rrritchey's blog View Details
Posted by rrritchey | 08-14-2013 @ 10:47 AM | 13,191 Views
Hi, its been a while since I have made a blog entry but a tech support issue today has reignited one of my pet peeves about this hobby. A vast majority of people flying Giant Scale aircraft and very expensive Jets seem to feel that if you plug all the electronics together and it works then everything is good. Well, it really might not be. I just had a support issue where someone said their receiver was getting 3.7V. I am positive I asked if anything besides the Smart-Fly PowerSystem receiver pigtails was connected to the receiver and he said no. It turns out that he had a choke servo connected to the receiver and it had partially failed, pulling the receiver regulator down to 3.7V. I have a feeling he misunderstood my question but I have gone to great lengths to try and document that no servos should be connected to the receiver. These days, with the electronics needed to fly giant scale and jets you really, really need to read instructions and make sure you follow them. Yes, having the choke servo on the receiver did work but it was not safe and it was documented. I get calls all the time from people that really have not take 15 minutes of their time to read the documentation and its caused them hours of problems. I understand this, sometimes I just plug things up but in the case of my planes, I never take them out without fully reading all the documents and making sure I have not made an assumption that will cause problems later.

On this same line, its been interesting to see some of the responses when people use my Digital Voltmeter in their planes and check the lowest voltage at the end of the flight. A lot of these people are seeing readings under 4V on their receivers after a flight. This is another case of "If it doesn't crash it must be OK" syndrome. Yes, they are getting away with running their servos off their receivers but they are on the hairy edge of loosing their planes. You can get spikes under the "brown-out" voltage of a receiver and it will not brown-out immediately because of the capacitors in the receiver supporting the voltage to the receiver chips through the spike but eventually you are going to create a low voltage long enough, which is probably 50-100 milliseconds or so (yes, 1/10th-1/20th of a second) that the receiver processor's brown-out circuit is going to kick in and reset the processor. Then you have lost control of your plane for some amount of time.

Another guy called in and said he thought one of my SuperSwitches had deteriorated, it was 4-5 years old, because he thought he was getting brownouts. I told him about my DVM and he bought one and confirmed he was getting a large drop between his batteries and the receiver. When he plugged the LiFes directly into the receiver most of the drop went away. It turns out that he did not supply all the information to me the first time. One, he was only using one output of the SuperSwitch and, two, he had an extension on the one SuperSwitch lead he was using. No wonder he was getting around a 3V drop between the battery and the receiver. If there is anything everyone should learn its Ohms law and how it applies to our hobby. The simple relationship, V=IR, can save your plane. Its telling you the more current you put across wires and connectors the more voltage drop you will have between points. The typical R/C connector has about 0.075-0.125 ohms of resistance depending on the quality of the gold. This means you can get about 0.333V drop across each connector for ever 3A of current. At the currents our servos operate these days, this drop adds up on the battery leads across multiple connectors and switch contacts (which may be as bad or worse than the connectors). Also, this voltage drop is instantaneous, if you pull 10A down the battery wire for 15 milliseconds your voltage is going to drip that whole 15 milliseconds. There is no grace period here. Just realizing that you can pull 16A-18 on a 100cc plane doing hard 3D should make everyone pause and think about their battery supply wiring. As an engineer I like lots of margin because I know at times that margin is going to be tested because unexpected things happen. If you want to keep your investment in your plane for several years you really need to think about your margins.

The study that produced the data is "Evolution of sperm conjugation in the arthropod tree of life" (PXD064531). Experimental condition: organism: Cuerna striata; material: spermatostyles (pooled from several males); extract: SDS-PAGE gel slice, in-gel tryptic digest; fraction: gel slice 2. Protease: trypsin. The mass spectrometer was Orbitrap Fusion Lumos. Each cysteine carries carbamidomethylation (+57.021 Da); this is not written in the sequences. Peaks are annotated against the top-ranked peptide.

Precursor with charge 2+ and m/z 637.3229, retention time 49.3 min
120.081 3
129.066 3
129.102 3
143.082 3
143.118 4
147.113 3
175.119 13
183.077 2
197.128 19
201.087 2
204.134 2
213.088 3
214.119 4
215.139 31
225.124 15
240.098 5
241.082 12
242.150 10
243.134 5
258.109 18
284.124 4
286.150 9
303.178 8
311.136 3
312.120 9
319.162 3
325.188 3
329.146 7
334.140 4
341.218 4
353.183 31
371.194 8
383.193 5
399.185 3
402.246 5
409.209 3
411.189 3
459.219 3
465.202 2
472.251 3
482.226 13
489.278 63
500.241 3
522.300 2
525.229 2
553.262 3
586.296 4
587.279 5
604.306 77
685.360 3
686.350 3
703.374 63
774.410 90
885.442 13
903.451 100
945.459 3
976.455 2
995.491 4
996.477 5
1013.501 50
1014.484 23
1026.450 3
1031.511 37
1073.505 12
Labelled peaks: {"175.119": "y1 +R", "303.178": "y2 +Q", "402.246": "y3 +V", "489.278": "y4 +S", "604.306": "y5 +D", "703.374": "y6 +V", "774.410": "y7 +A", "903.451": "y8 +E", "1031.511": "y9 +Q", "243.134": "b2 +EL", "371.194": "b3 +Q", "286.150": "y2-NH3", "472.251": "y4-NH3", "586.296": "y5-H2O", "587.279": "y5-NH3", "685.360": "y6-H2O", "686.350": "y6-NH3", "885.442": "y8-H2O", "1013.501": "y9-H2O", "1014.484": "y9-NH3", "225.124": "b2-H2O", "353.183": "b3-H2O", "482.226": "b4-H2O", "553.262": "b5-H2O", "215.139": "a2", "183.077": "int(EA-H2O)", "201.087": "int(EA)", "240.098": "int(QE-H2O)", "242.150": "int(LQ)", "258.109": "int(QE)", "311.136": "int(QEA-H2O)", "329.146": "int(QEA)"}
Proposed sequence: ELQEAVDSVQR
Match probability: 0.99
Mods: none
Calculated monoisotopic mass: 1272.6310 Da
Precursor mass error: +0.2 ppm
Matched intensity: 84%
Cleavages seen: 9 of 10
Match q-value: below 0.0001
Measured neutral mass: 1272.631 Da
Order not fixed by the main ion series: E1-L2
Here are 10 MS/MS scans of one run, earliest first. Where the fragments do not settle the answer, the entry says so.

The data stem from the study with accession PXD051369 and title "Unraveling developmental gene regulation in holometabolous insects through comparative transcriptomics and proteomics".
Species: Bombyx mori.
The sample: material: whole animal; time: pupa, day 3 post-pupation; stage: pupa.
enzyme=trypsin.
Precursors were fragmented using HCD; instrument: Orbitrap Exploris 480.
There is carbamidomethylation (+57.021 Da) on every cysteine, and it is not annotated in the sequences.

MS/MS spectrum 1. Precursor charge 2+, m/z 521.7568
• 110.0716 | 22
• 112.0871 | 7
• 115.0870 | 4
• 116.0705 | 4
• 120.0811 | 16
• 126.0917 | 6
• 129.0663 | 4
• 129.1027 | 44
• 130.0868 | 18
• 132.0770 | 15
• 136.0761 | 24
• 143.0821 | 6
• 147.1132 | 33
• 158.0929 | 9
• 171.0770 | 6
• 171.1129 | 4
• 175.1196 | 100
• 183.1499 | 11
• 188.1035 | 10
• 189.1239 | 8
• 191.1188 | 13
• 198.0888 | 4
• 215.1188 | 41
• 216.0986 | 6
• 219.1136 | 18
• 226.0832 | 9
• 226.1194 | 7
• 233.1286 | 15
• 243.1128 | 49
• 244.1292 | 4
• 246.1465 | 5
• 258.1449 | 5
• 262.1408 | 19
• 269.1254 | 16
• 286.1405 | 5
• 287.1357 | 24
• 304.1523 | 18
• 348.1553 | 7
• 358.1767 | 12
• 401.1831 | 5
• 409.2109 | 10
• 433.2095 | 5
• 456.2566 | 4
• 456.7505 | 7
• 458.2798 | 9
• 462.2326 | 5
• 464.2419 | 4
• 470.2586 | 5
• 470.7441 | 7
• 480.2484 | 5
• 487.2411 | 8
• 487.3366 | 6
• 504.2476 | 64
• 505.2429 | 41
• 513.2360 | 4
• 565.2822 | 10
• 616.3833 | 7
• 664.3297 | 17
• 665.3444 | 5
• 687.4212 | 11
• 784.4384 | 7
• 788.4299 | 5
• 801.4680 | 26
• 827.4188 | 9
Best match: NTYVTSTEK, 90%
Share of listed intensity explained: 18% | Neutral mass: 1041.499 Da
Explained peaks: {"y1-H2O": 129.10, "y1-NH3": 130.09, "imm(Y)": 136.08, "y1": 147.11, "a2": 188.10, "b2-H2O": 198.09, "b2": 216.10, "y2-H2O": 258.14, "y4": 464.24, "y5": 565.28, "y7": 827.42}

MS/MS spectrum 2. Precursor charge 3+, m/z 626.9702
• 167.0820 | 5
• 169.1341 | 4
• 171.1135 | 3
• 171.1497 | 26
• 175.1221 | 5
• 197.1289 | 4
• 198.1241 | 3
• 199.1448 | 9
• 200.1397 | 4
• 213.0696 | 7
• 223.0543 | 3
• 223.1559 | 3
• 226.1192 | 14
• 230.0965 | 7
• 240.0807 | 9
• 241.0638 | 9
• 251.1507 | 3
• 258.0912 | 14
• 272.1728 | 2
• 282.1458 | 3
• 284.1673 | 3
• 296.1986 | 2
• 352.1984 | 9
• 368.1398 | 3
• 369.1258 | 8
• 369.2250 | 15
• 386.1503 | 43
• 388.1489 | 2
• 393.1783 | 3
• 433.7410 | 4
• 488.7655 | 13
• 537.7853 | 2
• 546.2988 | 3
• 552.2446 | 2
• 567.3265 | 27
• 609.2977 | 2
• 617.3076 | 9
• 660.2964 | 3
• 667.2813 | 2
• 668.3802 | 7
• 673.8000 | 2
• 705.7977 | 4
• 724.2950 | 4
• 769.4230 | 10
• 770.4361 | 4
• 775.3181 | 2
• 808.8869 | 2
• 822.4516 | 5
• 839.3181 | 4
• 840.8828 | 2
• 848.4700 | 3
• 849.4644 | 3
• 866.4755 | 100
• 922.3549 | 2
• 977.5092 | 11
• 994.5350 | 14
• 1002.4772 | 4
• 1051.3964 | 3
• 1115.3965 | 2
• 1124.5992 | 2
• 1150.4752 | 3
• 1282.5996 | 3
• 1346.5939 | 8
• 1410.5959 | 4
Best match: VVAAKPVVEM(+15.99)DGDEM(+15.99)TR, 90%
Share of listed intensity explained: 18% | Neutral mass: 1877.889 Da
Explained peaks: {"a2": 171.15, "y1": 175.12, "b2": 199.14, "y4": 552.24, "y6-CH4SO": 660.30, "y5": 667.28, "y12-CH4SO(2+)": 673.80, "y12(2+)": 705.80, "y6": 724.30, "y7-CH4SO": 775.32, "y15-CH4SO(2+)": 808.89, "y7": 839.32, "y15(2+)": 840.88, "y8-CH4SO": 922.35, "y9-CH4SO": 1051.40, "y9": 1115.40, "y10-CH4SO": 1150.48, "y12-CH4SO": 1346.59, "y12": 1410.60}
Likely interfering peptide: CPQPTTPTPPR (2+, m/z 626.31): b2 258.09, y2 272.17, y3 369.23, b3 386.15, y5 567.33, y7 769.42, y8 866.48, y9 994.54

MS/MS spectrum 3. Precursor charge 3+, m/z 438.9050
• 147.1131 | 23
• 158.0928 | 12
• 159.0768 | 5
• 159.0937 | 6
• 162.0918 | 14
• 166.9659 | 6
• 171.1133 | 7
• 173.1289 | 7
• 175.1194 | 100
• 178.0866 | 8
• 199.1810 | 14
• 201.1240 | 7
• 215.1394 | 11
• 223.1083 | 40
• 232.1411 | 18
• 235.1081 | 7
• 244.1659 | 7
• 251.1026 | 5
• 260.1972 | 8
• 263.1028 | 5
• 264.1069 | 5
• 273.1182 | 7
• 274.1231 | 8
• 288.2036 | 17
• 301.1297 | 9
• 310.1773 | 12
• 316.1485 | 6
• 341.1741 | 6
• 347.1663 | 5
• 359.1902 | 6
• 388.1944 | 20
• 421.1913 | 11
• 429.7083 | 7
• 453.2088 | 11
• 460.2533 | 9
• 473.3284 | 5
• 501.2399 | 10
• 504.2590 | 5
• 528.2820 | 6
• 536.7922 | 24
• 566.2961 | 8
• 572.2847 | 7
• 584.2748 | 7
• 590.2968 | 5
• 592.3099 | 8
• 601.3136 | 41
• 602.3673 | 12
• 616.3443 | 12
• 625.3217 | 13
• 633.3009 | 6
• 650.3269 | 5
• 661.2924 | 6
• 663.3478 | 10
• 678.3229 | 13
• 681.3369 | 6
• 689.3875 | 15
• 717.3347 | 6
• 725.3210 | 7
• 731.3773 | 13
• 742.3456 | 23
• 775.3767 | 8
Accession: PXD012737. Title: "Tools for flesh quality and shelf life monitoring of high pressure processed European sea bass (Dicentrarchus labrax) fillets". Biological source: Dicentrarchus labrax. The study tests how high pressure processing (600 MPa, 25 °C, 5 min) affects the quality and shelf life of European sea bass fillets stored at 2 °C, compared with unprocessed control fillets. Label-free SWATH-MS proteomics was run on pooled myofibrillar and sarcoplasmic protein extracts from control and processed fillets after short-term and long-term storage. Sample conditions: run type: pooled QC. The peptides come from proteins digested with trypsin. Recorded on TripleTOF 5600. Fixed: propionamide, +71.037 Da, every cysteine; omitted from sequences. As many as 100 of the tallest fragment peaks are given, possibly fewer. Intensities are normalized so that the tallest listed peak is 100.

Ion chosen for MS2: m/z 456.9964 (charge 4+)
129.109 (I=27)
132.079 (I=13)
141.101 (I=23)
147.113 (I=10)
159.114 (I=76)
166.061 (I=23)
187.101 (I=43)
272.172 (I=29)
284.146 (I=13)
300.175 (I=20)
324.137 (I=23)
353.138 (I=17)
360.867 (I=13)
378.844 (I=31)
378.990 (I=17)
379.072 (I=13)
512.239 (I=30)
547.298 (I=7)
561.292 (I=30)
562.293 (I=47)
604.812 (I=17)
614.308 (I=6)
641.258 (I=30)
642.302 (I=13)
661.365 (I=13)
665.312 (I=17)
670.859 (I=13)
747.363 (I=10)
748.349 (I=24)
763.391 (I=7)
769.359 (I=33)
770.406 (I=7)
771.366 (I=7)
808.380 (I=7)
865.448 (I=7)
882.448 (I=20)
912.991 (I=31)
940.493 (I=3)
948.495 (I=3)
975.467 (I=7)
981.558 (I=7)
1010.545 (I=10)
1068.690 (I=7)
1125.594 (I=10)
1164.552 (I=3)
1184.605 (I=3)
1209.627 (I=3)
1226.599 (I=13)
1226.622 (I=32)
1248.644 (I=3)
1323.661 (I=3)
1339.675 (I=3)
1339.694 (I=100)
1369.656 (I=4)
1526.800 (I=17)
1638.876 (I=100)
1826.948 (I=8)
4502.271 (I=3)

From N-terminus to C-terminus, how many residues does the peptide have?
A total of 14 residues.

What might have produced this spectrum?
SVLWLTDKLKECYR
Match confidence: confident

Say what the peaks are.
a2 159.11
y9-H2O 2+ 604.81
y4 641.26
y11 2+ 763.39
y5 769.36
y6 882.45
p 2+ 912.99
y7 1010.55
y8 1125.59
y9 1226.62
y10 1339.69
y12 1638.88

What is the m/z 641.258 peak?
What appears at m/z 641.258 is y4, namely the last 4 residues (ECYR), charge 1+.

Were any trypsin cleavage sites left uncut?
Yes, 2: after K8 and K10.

Also, I should mention just one thing about servos. When you use a current meter on them you are reading and AVERAGE current. A servo does not constantly draw current. Digital servos have a microprocessor in them, the microprocessor does not turn the motor on constantly, even at the highest current loads. Pretty much, a motor gets driven at most about 50% of the time. What this means to you is that, remembering that voltage drop is instantaneous, if you read that your servo is drawing 4A on a meter then if you put this on an oscilloscope and looked at the current spikes you would see 8A current spikes for around 1 millisecond followed by zero current for 1 millisecond. So, if you put a current monitor on your battery and you read a 8A you are probably really spiking the battery with around 15-16A current spikes, double what you might think.

In addition, everyone is buying, and paying big bucks, for servos that put out 500 in/oz at 7.4 volts but when you need this torque you are really getting about 5V to the servos and you are getting around 250 in/oz out of it. You paid big bucks for a servo that you are failing to utilize the capabilities of. This just amazes me. One, you could buy smaller servos, use a power system from anyone, and get the same performance probably for less money or you can use the same servos with the power system and get great performance from the servos. Everyone complains my stuff is too expensive but in general it constitutes around 2.5%-5% of the total expense of putting together a plane. A lot of that expense could be recouped if you bought 300 in/oz servos instead of 500 in/oz servos and get the same performance.